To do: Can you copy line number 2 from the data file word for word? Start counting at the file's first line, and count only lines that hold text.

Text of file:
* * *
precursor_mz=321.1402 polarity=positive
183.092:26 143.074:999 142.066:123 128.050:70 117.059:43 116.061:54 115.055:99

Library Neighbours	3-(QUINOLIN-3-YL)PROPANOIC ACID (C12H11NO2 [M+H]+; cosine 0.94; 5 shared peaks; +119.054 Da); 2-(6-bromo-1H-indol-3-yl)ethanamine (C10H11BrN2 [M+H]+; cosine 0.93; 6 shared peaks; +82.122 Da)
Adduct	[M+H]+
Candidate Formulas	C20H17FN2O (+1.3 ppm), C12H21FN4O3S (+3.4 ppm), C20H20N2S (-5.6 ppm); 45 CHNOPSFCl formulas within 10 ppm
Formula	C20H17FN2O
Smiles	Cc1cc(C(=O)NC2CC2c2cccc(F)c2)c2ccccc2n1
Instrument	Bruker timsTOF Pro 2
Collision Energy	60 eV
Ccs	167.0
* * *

183.092:26 143.074:999 142.066:123 128.050:70 117.059:43 116.061:54 115.055:99